The prospect of rejection is one of the most stressful aspects of the college admission process.
In reality, however, most students don’t have to fear rejection. In its annual survey of college freshmen, UCLA always seems to find that about 75% of students are accepted into their first-choice school.
Today, I wanted to share a study, conducted by Inside Higher Ed, a respected trade publication, that illustrates that it’s a buyers’ market at many schools. Most colleges can’t be nearly aren’t as selective as you might assume. Here is the story where you can find the link to the study:
The annual survey of college admission directors revealed that 56% of private colleges and universities and 61% of public institutions hadn’t met their enrollment goals by May 1, 2013, which is the traditional day that high school seniors must submit their deposits.
In the survey, 46% of all institutions said they were “very concerned” about meeting their admission targets for the current 2014-2015 admission season and 30% were “moderately concerned.” The schools that were the least lightly to be concerned were private doctoral universities, which makes sense since they include institutions that enjoy some of the most recognizable brand names such as the Ivies, Stanford, MIT, Northwestern, University of Chicago and Georgetown.
Here is a statistic that surprised me: 29% of schools admitted that they recruited students after the May 1 deadline. That is against the ethics standards promulgated by the National Association for College Admissions Counseling. So even though students had made their deposits to reserve their space in a school’s upcoming freshmen class, some schools were trying to entice teenager to attend their institutions instead.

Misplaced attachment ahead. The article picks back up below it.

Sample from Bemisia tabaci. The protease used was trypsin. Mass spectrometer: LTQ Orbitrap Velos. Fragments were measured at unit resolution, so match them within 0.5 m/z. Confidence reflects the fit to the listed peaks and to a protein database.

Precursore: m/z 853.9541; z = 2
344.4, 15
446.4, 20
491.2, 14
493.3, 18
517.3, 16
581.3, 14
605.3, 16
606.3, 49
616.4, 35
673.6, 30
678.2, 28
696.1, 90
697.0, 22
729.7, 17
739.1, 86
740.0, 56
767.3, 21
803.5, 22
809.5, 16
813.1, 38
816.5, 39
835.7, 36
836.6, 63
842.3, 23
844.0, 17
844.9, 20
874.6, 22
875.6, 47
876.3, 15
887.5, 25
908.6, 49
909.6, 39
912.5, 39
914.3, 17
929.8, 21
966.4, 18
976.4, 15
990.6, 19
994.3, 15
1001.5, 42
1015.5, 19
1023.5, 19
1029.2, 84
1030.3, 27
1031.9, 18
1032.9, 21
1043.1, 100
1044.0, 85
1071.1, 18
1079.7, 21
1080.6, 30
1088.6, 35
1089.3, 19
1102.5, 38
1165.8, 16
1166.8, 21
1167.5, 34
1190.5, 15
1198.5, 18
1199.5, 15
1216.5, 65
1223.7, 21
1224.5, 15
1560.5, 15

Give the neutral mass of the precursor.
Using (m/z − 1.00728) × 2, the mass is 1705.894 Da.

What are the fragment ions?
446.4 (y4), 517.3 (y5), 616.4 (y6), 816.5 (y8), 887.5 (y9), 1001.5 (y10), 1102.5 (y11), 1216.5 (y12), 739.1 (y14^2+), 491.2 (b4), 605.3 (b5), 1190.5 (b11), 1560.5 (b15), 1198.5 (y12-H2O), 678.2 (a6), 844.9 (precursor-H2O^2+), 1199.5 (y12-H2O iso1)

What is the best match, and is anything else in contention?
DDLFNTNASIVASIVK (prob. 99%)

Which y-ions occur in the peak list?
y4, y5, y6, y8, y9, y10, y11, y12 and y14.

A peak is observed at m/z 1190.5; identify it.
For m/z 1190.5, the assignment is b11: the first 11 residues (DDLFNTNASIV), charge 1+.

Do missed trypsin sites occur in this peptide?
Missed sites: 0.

Dropping Their Prices
With household income stagnant for the majority of Americans, many schools are finding that they have to increase their “tuition discounts” to attract students. The average tuition discount at private institutions today is 57%, which means the typical student who receives grants and scholarships from a private school (and 87% do) gets the equivalent of a 57% price break.
On a one-to-five scale (five = strongly agrees and one = strongly disagree), 42% of private liberal arts and baccalaureate colleges nearly evenly gave responses of four or five to this statement: We have increased our discount rate in order to enroll more students. Private master’s level universities had slightly more admission directors saying they were increasing their discount.
For those looking for bargains, public and private research universities were the least likely to be increasing their discount rates. Zero percent of public doctoral universities and just six percent of private doctoral institutions strongly agreed that they were fattening their scholarships and grants. This makes sense because the public research universities are typically the flagship universities in the 50 states which are usually the most highly sought-after public institutions among their residents. And, of course, I mentioned earlier the allure of the most elite private research universities.
If you are looking for a bargain, you’ll want to research schools that are more likely to be worried about filling their freshmen seats.
Do You Want to Shrink the Cost of College?
Michelle Kretzschmar of Do It Yourself College Rankings and I have been working hard on developing an online class for parents that will explain how to make college more affordable. We have designed this six-week course to help make you an empowered consumer as you navigate your child’s college choices.
This class will also be extremely valuable for high school counselors and independent college consultants, who want to help their families find generous schools.
Our class starts Feb. 12 and we will be sharing more details soon. If you are interested in learning more about the class, please email me (Lynn@TheCollegeSolution.com) and I will put you on the notification list.
We hope to see you in February!